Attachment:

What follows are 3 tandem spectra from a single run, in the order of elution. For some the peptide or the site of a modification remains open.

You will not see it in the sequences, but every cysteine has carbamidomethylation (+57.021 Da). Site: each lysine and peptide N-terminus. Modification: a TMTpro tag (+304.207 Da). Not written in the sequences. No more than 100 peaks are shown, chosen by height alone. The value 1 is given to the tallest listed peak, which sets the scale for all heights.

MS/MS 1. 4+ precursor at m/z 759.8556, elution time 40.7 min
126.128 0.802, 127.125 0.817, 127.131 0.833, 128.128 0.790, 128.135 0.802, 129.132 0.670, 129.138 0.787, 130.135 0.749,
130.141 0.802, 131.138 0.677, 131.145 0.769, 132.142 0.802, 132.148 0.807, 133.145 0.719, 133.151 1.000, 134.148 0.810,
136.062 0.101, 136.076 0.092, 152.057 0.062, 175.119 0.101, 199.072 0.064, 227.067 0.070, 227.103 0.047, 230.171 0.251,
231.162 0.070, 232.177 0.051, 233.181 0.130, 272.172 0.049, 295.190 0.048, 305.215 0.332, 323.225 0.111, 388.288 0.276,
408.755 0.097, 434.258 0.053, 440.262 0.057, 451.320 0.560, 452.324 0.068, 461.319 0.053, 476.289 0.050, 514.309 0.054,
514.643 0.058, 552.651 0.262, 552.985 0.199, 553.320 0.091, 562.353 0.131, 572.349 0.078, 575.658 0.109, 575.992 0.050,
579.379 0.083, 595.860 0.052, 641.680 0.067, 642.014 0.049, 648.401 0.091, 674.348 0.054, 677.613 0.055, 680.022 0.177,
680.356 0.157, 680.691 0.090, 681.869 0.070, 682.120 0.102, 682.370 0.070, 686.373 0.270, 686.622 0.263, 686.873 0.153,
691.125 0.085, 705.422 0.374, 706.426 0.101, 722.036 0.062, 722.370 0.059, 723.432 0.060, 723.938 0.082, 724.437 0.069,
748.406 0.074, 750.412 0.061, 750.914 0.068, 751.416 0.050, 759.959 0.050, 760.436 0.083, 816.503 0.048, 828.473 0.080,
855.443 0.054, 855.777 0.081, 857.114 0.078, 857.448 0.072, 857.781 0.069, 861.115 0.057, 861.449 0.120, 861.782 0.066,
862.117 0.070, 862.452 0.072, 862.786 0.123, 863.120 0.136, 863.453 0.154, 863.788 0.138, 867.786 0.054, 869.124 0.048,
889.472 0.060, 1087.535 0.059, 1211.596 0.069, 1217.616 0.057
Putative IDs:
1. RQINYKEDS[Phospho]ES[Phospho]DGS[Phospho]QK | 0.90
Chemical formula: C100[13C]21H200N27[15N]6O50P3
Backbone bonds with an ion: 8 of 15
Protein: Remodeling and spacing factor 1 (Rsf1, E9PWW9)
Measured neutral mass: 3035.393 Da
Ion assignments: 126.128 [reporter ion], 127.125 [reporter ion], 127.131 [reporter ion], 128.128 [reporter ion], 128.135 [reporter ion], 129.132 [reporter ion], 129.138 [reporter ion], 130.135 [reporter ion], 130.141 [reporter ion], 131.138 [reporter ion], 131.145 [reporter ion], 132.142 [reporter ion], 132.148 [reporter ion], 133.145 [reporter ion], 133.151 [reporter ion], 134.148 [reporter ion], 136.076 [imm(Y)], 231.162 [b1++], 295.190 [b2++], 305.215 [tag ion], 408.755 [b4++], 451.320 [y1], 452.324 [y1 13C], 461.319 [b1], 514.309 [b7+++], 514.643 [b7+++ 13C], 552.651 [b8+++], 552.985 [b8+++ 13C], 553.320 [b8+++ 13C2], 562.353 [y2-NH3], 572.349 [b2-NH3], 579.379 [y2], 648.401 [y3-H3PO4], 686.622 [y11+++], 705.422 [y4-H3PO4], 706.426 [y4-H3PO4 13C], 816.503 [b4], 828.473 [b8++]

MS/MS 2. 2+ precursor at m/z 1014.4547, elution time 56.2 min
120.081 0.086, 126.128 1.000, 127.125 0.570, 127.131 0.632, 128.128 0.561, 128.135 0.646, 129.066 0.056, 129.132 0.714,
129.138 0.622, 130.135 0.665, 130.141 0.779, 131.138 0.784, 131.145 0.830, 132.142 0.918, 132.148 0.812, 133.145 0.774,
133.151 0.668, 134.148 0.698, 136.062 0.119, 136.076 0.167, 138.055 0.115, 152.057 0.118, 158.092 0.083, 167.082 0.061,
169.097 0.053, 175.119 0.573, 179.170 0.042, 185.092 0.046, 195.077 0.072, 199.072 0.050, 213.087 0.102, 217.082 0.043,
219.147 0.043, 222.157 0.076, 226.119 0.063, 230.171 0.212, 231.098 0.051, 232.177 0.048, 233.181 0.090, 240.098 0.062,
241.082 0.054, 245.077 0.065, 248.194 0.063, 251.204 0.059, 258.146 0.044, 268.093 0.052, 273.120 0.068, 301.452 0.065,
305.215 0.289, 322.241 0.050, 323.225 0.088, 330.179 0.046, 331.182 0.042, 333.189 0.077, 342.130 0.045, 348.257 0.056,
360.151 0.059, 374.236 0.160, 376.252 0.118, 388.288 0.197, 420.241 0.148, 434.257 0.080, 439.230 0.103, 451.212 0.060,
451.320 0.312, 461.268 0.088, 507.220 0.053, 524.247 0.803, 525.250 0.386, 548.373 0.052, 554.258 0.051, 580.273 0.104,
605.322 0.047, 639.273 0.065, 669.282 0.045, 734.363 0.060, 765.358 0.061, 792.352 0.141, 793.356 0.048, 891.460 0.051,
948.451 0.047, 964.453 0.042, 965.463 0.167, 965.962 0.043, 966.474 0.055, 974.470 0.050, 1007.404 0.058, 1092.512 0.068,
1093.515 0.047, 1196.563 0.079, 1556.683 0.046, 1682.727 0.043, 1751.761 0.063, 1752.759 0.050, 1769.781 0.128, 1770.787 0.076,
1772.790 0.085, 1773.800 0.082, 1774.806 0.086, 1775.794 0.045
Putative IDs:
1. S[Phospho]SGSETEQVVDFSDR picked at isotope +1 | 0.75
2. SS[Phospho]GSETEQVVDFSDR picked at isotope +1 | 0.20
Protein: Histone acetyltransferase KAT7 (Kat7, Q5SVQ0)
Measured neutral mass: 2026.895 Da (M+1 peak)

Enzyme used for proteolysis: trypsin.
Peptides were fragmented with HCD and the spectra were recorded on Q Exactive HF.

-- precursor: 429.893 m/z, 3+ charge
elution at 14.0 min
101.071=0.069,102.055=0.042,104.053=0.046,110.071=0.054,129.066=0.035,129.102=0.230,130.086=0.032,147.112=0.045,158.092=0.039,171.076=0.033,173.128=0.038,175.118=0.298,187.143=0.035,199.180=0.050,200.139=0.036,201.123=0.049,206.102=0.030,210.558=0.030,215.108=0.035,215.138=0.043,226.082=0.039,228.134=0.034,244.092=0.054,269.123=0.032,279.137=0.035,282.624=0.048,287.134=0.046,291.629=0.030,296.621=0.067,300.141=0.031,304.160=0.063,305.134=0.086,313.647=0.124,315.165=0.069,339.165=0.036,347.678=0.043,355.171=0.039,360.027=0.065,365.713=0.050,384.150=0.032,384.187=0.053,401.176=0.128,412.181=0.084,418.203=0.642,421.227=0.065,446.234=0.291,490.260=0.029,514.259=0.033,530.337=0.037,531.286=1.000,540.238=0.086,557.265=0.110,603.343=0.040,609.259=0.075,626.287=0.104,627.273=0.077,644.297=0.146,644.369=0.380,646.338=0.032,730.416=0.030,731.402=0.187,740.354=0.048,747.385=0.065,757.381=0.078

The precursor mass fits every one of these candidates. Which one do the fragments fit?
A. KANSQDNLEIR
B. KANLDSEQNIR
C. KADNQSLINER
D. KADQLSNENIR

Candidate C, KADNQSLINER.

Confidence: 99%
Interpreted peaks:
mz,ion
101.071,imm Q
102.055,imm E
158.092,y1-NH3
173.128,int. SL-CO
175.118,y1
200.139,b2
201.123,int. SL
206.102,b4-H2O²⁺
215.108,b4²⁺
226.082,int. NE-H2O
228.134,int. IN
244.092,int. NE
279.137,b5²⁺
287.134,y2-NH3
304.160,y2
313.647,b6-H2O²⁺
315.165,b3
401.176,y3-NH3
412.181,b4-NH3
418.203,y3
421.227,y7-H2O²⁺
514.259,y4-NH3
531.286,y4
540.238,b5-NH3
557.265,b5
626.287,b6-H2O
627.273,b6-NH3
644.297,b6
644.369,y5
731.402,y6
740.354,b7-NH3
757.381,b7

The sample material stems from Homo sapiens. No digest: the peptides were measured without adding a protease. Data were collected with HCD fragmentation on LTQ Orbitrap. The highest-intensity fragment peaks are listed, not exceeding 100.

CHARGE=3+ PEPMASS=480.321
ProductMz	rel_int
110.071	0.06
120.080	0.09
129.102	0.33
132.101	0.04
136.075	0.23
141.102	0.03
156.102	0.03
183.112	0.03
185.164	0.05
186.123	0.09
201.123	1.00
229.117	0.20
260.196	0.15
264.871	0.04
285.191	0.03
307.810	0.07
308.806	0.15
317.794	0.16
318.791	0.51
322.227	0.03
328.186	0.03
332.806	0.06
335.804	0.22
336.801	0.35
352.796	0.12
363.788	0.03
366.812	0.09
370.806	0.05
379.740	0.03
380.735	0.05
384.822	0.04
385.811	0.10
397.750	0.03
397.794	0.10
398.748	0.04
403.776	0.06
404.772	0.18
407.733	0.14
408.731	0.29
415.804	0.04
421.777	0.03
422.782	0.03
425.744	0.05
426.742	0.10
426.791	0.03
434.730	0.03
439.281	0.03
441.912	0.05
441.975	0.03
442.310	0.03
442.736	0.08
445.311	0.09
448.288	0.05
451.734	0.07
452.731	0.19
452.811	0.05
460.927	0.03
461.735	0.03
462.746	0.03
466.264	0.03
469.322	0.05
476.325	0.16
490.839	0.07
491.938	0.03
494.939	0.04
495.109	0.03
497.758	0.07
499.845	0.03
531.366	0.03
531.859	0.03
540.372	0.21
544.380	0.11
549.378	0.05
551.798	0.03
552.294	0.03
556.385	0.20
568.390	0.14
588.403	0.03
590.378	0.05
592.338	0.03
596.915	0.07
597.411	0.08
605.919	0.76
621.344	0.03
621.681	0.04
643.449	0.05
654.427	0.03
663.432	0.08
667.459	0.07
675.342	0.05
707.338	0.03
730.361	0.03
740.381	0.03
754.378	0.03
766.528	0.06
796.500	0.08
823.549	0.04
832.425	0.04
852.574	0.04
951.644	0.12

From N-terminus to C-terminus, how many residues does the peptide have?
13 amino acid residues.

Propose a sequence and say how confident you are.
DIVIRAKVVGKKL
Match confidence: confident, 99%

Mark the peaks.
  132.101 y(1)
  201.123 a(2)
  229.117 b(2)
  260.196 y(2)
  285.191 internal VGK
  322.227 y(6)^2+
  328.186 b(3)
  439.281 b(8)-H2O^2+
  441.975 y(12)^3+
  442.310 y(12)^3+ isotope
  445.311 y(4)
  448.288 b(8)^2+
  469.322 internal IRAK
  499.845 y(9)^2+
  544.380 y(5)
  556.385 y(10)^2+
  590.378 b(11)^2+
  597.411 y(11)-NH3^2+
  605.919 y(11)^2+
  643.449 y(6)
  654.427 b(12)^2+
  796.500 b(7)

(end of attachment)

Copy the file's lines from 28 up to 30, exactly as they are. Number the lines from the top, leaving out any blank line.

169.097 0.053, 175.119 0.573, 179.170 0.042, 185.092 0.046, 195.077 0.072, 199.072 0.050, 213.087 0.102, 217.082 0.043,
219.147 0.043, 222.157 0.076, 226.119 0.063, 230.171 0.212, 231.098 0.051, 232.177 0.048, 233.181 0.090, 240.098 0.062,
241.082 0.054, 245.077 0.065, 248.194 0.063, 251.204 0.059, 258.146 0.044, 268.093 0.052, 273.120 0.068, 301.452 0.065,